Sunday, 21 September 2008

Domain poisoning by spam


I hold and administer few private domain names for friends and family and each in turn has fallen prey to domain steeling scum. This is not a new problem and is well documented on the net.

An innocent domain name is used as the return address for outbound spam resulting in that domain owner getting all the out of office and non-delivery bound backs. Often the email addresses being used are just "random characters" eg: resuling with an email box full of junk such as

From: "yy Maskiew"
From: "Landon Button"
From: "Faramarz Leake"
.. snip
From: "Duy meisenheimer"
From: "aguskos Greenlott"
From: "prasenjit Bluett"
From: "DiQiu Giaimo"
From: "Galen Grabek"
From: "elsie masson"

and there can be 100s of these. So here are my tips on handling a long term non-commercial domain name to try and prevent/reduce the impact of this illegal activity by spamming scum.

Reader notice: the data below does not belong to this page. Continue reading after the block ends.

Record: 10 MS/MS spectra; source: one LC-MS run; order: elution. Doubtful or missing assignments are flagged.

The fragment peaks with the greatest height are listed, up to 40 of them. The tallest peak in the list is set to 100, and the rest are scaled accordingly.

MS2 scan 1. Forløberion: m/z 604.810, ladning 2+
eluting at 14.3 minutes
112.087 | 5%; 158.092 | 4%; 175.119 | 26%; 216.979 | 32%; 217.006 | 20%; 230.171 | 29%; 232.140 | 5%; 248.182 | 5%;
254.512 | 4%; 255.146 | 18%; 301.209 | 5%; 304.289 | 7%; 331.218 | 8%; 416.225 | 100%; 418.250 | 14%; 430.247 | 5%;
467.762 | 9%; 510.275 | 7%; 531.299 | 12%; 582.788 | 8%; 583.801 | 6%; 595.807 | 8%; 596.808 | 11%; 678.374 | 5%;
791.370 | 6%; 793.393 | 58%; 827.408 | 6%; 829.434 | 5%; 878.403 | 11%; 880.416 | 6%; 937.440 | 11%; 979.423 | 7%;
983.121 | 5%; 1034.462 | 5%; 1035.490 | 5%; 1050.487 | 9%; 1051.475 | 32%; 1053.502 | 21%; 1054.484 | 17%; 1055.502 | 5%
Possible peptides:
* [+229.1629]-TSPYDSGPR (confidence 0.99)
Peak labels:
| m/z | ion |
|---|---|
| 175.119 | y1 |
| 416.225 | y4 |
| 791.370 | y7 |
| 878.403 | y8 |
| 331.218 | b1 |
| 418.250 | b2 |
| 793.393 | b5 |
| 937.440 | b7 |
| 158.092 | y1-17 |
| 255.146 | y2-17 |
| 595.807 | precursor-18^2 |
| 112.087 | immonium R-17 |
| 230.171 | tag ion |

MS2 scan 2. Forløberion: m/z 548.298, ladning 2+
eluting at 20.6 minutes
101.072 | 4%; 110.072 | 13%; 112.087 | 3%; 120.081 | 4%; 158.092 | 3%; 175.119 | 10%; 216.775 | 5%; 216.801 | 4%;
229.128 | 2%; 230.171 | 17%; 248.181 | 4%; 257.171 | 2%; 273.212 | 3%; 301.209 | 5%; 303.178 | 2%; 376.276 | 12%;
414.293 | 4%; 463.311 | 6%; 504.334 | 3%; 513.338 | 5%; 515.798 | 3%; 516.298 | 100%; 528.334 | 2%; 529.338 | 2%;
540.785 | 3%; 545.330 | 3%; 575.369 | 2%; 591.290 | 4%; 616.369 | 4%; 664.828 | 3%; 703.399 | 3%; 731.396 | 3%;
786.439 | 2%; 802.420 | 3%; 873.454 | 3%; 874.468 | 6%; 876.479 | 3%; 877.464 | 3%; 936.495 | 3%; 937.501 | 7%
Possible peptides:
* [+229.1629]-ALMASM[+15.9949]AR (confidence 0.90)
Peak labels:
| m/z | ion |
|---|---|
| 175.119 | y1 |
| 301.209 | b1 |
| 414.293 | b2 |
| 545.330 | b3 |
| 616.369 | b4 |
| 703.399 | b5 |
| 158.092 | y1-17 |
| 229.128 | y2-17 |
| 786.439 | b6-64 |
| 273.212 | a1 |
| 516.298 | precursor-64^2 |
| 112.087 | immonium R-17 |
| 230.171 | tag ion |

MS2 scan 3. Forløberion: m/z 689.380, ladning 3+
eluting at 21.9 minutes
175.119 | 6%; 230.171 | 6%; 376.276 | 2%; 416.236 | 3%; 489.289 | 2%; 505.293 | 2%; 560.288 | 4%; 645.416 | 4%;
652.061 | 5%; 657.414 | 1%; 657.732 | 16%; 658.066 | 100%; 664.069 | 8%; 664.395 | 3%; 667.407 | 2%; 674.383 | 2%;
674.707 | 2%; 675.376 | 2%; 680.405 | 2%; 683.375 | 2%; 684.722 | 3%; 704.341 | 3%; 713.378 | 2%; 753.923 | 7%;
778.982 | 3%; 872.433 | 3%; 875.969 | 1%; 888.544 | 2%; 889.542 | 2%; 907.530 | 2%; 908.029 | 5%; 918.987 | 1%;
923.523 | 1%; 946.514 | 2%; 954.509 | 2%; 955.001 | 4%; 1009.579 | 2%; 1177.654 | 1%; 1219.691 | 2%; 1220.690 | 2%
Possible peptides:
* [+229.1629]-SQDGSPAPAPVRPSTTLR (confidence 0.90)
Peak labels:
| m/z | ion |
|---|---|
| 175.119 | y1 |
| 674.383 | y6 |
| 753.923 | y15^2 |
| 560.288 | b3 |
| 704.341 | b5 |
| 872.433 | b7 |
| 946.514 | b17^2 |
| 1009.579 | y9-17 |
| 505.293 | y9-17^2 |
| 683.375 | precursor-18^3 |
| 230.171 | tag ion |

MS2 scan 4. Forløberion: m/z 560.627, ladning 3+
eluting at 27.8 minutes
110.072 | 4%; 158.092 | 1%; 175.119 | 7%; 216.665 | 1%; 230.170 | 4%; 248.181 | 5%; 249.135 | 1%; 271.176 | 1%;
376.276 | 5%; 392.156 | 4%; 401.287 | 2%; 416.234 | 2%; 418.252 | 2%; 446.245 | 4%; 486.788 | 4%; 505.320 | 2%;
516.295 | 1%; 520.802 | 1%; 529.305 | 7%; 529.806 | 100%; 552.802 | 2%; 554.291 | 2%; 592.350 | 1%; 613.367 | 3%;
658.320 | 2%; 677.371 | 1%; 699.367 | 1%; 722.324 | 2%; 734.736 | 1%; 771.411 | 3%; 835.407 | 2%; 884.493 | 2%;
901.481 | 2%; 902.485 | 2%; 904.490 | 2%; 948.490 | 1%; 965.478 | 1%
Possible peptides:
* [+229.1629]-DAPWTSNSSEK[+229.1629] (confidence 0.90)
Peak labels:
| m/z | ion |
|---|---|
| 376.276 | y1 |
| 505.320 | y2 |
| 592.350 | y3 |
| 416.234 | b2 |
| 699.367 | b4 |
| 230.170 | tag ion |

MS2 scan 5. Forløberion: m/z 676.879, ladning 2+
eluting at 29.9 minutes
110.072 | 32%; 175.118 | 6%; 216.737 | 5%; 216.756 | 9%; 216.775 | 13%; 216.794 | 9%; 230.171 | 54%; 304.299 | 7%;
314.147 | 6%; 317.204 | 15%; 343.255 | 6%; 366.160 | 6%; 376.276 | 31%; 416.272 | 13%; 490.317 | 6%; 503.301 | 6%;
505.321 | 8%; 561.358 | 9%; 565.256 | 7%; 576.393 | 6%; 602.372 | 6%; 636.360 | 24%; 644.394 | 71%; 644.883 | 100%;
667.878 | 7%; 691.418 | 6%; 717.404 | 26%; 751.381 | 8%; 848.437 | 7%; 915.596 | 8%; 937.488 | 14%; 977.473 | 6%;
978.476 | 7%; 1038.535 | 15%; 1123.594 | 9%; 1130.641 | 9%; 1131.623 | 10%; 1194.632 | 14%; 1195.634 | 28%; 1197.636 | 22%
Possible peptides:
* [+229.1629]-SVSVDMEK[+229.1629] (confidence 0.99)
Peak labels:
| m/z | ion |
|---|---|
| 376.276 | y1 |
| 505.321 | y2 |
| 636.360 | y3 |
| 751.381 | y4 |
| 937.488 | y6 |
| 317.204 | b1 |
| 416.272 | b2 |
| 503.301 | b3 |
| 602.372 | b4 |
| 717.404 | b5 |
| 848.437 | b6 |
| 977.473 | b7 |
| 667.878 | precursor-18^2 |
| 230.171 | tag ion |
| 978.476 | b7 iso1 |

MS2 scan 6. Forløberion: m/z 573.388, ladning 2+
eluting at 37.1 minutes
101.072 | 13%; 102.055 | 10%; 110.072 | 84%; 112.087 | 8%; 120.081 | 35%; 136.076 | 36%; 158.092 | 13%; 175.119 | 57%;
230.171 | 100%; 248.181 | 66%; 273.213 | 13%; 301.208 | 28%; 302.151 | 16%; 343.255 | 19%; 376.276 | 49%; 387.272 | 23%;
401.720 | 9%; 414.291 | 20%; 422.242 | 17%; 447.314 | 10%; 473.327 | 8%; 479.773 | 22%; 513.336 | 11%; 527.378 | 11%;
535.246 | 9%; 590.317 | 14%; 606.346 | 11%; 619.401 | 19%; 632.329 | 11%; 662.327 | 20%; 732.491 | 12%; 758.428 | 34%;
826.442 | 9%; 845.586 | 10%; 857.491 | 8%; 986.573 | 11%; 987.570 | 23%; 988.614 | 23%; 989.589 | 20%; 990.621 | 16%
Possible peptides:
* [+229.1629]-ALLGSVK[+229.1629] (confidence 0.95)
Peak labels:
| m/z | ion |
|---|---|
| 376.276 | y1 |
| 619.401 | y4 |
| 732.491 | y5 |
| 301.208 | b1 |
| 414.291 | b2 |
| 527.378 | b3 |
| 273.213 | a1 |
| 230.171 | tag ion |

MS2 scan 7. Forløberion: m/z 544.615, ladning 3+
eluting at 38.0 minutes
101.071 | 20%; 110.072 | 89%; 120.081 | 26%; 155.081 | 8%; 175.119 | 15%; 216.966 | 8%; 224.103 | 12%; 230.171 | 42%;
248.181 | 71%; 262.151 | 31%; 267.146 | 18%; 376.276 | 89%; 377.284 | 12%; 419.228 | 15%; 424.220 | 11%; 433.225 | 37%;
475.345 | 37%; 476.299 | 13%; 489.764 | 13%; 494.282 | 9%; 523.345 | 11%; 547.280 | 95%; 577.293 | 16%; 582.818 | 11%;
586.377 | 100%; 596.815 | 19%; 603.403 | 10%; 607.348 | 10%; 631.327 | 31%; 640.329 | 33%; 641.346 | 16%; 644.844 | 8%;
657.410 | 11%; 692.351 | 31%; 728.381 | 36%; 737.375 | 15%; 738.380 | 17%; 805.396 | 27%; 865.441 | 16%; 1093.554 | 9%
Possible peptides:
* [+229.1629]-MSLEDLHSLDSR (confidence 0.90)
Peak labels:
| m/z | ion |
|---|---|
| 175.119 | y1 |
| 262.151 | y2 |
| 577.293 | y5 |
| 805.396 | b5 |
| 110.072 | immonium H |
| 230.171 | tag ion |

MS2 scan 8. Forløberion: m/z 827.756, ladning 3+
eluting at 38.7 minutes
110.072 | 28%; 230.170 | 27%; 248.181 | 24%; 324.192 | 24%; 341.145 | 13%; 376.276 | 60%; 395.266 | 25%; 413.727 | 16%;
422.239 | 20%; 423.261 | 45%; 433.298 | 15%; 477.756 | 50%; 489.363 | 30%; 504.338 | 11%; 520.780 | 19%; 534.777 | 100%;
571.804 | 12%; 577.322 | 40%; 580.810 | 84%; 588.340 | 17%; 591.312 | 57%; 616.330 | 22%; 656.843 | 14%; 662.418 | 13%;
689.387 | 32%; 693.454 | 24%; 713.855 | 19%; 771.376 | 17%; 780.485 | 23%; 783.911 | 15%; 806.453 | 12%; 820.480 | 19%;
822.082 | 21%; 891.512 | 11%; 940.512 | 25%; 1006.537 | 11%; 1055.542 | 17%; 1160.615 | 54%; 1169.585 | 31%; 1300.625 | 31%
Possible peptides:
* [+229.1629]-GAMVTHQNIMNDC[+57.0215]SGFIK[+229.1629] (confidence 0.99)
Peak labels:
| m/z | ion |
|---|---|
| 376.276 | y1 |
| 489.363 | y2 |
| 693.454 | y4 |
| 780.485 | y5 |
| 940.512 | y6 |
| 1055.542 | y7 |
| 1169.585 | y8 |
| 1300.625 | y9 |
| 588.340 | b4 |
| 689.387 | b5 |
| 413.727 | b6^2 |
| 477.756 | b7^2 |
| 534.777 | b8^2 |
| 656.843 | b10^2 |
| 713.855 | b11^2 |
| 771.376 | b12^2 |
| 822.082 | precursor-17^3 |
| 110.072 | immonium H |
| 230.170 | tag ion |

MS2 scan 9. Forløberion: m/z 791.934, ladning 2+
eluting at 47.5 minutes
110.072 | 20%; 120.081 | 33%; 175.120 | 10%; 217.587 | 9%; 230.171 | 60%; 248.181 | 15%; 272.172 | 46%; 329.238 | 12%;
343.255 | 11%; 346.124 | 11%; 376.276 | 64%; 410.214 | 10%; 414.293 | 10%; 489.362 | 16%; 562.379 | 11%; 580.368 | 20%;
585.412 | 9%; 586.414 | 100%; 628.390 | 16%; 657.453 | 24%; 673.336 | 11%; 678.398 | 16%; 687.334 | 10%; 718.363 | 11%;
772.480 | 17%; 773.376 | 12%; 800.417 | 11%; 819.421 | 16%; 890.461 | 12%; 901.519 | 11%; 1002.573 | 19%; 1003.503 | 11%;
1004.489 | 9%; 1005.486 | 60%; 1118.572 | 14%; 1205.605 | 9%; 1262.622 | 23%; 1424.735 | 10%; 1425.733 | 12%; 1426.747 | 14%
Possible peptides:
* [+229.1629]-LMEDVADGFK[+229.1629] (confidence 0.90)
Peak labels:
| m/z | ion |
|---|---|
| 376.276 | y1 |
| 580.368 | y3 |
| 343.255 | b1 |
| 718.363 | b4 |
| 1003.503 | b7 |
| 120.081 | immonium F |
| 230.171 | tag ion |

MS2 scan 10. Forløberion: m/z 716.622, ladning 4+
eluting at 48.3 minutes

1) Set up multiple email addresses and keep some for private / trusted contacts and some for public correspondence and websites. Be prepared to change email address about every 2/3 years as even the private ones will leak out.

2) Set up a Sender policy framework on your domain. This should restrict how useful the domain is to spammers. An SPF record says which mail servers can legitimately send email with that domain name. I have to say that this is not as widely implemented as it should be amongst mail servers.

3) Black hole or set email rule and bucket all email that has not be specifically sent to your live email addresses. Some domain hosing companies will have a forwarding address such as that you set as a forwarding address for junk.

4) If you have email addresses that have fallen into the hands of spammers don't let them have a free ride with it. Hunt down any even vaguely legitimate company that has sent you email without your prior consent. Phone up and complain, demand to know how they got your email. But don't bother chasing the pill pushers.

5) Remember "Commercial speech is not free speech." The fact that audiences cost money to reach is one of the few limiting factors that keeps rampant mail/email marketing in check.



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